Until recently, Lesley Kennedy, a founding partner of the new Denveralamode.com website, served as fashion editor and deputy features editor for the Rocky Mountain News, earning a reputation for stylishness and accessibility during her nine years at the tabloid. But this experience didn't help her land another newspaper gig when the Rocky shut down in February amid the worst print-journalism job market in living memory -- and Joe Mahoney, a two-time Pulitzer Prize winning photographer and assistant multi-media editor for the paper, found himself in the same situation. "So we met for coffee at this place on Colorado," Kennedy says, "and we thought, 'Let's start a blog -- throw some stuff up there to stay creative.'"
Within five minutes, the pair had lined up a model, a location and everything else they needed for a photo shoot -- and before much longer, local trendsetters like publicist Wendy Aiello began encouraging them to broaden their ambitions for the project. "She said, 'You should make this into a business. It shouldn't just be a little for-fun thing,'" Kennedy notes. "And we thought, why not? At its best, it could turn into a new venture. And at the worst, we'd have something for our résumés."
Taking the site from the idea stage to reality has proven to be a challenge. "I've had to figure out all these areas that, as a journalist, I've never had to deal with -- marketing, and marketing yourself," Kennedy says. "But we've had a really good response from the Denver fashion and beauty community," in part because the amount of local-scene reportage has diminished of late -- and not only because of the Rocky's demise.
"It's really hard to find any local fashion coverage these days," Kennedy believes. "There's a little bit in 5280 and a little in Denver magazine. But the Post has cut back so much. Instead of doing fashion on Thursdays, they're running Bill Husted's 'Bar and Grilled' articles -- which I like. But that doesn't leave a lot of space, and a lot of the bodies to cover things are gone." Indeed, she feels that "fashion stories are getting shortchanged" due to industry-wide cutbacks and the like. "So I think we're filling a void."
At the same time, Denveralamode.com isn't meant to be all things to all people. "We're trying to keep things really niche," she says. "We'll be adding men's stuff eventually, but right now, the site is really targeted toward Denver women 35 and older -- probably with kids and families." In other words, people like Kennedy, who's 36 and has two kids of her own. Occasional features will target younger surfers: She mentions a "Style Spy" feature that spotlighted attendees of the recent Westword Music Showcase. But for the most part, "we're not going after the club crowd...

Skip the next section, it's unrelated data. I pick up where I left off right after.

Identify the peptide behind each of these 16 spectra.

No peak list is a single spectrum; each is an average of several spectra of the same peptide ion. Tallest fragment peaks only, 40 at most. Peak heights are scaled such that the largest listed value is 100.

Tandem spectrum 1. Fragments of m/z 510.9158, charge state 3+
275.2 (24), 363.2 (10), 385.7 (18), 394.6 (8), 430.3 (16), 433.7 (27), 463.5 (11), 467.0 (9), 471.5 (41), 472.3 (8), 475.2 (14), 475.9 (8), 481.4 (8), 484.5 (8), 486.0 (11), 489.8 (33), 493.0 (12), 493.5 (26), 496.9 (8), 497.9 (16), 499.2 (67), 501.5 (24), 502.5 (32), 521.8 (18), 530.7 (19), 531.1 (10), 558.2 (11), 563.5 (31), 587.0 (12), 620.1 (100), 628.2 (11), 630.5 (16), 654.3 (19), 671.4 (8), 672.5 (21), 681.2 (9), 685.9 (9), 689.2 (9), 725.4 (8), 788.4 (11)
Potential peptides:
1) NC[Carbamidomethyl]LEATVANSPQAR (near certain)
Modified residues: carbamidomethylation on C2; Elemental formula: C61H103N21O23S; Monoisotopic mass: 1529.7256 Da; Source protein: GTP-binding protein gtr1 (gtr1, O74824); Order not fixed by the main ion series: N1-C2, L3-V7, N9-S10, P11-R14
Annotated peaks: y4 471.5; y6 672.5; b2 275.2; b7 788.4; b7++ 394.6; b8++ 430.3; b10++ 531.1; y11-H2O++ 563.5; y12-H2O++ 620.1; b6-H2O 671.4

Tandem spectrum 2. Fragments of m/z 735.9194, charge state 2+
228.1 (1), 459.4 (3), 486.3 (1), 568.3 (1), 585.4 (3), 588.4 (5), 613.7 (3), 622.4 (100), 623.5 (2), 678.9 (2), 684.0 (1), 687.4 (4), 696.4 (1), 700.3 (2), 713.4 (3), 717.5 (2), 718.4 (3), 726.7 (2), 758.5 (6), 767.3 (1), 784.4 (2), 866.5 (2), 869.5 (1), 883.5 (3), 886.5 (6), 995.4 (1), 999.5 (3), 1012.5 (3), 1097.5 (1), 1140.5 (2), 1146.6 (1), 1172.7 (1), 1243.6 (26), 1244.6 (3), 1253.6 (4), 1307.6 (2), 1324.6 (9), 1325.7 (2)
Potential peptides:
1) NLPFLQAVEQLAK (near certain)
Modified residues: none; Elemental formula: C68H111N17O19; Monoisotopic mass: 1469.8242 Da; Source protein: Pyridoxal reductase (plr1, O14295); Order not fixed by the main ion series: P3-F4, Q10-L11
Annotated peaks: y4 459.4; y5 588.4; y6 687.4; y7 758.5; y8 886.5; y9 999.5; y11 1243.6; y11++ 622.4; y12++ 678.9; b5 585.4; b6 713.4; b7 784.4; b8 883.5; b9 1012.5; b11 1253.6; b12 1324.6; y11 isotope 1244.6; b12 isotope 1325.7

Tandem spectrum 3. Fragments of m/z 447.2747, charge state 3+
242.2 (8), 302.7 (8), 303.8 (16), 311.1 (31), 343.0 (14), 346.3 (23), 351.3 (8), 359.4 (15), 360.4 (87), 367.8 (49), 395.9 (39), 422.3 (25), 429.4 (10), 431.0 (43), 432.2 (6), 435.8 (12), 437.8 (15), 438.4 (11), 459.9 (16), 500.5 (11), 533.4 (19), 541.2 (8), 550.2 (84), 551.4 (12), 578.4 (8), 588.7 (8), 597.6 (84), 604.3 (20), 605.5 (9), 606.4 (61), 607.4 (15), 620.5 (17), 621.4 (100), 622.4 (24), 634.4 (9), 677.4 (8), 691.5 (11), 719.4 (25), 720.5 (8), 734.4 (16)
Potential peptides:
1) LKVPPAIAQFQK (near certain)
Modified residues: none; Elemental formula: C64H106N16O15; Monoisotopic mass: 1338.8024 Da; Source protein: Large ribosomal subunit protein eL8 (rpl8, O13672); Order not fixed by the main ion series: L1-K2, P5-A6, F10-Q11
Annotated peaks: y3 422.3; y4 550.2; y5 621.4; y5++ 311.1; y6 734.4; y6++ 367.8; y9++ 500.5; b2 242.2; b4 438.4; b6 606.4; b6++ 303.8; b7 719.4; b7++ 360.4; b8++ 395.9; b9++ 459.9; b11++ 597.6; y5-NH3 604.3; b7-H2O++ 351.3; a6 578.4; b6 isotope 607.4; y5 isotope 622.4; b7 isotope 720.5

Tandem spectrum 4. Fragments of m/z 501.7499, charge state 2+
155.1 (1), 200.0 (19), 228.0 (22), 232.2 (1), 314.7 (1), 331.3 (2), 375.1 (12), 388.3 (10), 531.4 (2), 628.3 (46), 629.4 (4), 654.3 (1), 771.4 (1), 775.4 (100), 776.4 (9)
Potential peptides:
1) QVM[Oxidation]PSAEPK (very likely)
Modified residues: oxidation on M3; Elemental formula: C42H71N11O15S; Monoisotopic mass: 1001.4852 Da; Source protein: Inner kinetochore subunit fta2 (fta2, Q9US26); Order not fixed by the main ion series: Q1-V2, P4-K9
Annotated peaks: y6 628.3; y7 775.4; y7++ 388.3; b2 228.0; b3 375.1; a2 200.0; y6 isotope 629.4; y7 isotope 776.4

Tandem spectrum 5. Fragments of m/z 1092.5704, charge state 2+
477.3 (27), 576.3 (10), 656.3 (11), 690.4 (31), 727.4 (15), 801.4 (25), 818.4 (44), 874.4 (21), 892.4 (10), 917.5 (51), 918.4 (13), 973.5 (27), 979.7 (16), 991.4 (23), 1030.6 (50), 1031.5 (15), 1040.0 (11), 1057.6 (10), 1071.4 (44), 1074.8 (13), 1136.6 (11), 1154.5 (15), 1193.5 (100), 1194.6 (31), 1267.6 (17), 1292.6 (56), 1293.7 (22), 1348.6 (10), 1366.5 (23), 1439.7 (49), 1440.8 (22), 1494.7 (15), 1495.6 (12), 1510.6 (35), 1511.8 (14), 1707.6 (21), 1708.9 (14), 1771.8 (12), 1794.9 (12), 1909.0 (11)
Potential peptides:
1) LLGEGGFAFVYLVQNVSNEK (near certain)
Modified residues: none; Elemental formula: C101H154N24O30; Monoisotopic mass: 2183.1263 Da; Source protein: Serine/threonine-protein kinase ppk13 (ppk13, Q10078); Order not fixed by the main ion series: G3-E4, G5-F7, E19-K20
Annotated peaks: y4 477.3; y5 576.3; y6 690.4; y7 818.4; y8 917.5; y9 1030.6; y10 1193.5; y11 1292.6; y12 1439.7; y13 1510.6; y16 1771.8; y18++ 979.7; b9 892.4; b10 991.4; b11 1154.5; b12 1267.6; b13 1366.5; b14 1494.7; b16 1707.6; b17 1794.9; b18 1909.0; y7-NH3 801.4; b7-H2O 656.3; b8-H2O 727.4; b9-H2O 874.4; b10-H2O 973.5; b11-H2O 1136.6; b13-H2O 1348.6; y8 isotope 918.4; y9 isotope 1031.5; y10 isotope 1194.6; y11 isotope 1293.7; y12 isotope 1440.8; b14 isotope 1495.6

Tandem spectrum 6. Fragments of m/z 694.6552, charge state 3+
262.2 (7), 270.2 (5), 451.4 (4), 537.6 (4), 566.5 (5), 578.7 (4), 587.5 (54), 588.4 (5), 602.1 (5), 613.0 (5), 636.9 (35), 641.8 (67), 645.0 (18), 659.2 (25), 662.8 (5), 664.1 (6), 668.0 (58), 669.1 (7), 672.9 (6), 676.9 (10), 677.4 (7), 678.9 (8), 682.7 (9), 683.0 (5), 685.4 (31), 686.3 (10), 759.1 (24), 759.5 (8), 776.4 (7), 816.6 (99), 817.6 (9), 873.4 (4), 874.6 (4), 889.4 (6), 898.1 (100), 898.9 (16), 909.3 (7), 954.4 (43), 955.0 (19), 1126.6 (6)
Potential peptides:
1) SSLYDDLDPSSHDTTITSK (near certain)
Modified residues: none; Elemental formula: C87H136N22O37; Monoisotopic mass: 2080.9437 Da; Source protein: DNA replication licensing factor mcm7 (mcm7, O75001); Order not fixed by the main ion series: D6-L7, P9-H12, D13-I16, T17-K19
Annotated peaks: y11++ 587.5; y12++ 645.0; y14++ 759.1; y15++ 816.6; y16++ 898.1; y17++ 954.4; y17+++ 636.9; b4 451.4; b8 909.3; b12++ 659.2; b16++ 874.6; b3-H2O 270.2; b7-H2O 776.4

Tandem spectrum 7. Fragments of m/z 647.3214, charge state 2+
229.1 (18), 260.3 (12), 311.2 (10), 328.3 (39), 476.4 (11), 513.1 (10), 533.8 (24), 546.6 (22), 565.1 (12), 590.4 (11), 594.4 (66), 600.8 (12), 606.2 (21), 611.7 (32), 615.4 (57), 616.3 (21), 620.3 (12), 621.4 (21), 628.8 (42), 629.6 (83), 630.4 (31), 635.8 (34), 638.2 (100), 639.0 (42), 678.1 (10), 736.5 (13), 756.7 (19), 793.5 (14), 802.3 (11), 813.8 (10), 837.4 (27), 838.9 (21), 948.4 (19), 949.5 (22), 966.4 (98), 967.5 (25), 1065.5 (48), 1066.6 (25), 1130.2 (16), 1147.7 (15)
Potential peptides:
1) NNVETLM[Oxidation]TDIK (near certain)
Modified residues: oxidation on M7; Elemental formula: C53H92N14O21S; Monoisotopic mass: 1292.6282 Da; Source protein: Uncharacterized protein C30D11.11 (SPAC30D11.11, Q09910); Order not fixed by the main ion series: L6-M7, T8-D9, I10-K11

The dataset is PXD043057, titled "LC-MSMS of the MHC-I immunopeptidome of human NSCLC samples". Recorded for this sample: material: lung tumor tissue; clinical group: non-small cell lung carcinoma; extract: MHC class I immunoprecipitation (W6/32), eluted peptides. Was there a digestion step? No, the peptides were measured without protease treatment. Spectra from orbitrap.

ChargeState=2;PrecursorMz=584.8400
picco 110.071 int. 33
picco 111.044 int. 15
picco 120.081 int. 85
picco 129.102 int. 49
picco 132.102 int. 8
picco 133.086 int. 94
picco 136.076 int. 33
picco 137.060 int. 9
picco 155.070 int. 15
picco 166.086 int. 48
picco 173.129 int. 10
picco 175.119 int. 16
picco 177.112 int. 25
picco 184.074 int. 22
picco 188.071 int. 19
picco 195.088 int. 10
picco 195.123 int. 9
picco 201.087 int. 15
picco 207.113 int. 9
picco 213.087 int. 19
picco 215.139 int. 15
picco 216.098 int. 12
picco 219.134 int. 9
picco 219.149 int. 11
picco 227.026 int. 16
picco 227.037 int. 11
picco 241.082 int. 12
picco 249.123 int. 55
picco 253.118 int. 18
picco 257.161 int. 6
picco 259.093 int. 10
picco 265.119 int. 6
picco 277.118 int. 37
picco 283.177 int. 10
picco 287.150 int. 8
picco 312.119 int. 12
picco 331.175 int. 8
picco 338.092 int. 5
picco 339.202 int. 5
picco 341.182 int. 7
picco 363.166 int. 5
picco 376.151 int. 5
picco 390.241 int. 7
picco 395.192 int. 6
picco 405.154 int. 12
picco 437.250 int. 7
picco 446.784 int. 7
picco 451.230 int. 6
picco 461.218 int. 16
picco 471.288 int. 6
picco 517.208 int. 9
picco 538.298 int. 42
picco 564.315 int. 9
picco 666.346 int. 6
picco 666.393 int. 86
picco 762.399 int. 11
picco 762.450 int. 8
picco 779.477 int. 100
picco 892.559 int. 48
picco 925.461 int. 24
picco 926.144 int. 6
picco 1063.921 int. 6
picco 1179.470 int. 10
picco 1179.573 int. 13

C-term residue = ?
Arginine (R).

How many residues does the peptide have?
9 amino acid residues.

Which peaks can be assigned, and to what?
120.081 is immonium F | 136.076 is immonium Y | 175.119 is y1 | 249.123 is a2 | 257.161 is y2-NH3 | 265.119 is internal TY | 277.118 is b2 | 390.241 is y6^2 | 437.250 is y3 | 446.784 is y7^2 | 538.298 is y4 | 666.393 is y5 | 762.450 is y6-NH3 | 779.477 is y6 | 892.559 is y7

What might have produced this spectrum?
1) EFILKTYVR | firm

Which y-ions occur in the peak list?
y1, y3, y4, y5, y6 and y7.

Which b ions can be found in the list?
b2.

"We're trying to use models who are a little older, with a little more accessible bodies -- not ones with super-skinny waists, but ones the average woman can relate to," she adds. "And we're using as many local stores, local stylists and local makeup artists as we can. I know for myself, I always like to see pictures of what people are wearing in my city, in Denver. And that's what we're trying to show." An example: "My Fashion Life," a feature in which stylish locals such as media personality Denise Plante take a picture of their outfit each day for a week.
Thanks to Kennedy-Mahoney connections, lots of area fashionistas are pitching in to help the site gain its footing, and they're not charging for their services at this point. But Kennedy hopes to start earning revenue soon via "advertising on the site, advertising on our e-letter [called the "Sundae Scoop" as a nod to the à la mode theme] -- pretty much anywhere we can put it," as well as through partnership deals with businesses. "We're going to make our prices really accessible, and we'd like to have the site become almost like a directory, where businesses can list sales or upcoming events."
The site is certainly eye-catching, with a clean, user-friendly design and lots of multi-media functionality courtesy of Mahoney. And while Kennedy's journalism background hasn't helped her land a new print gig, she's hoping it'll pay dividends online. "I think Joe and I bring a level of credibility -- and instead of taking jpegs from people's websites or taking little pictures with a point-and-shoot, we've got original stuff by Joe. I think our images and multi-media really elevate the site."
According to Kennedy, whipping up Denveralamode.com has been "a lot of fun" so far. Especially compared to sitting around waiting for the phone not to ring.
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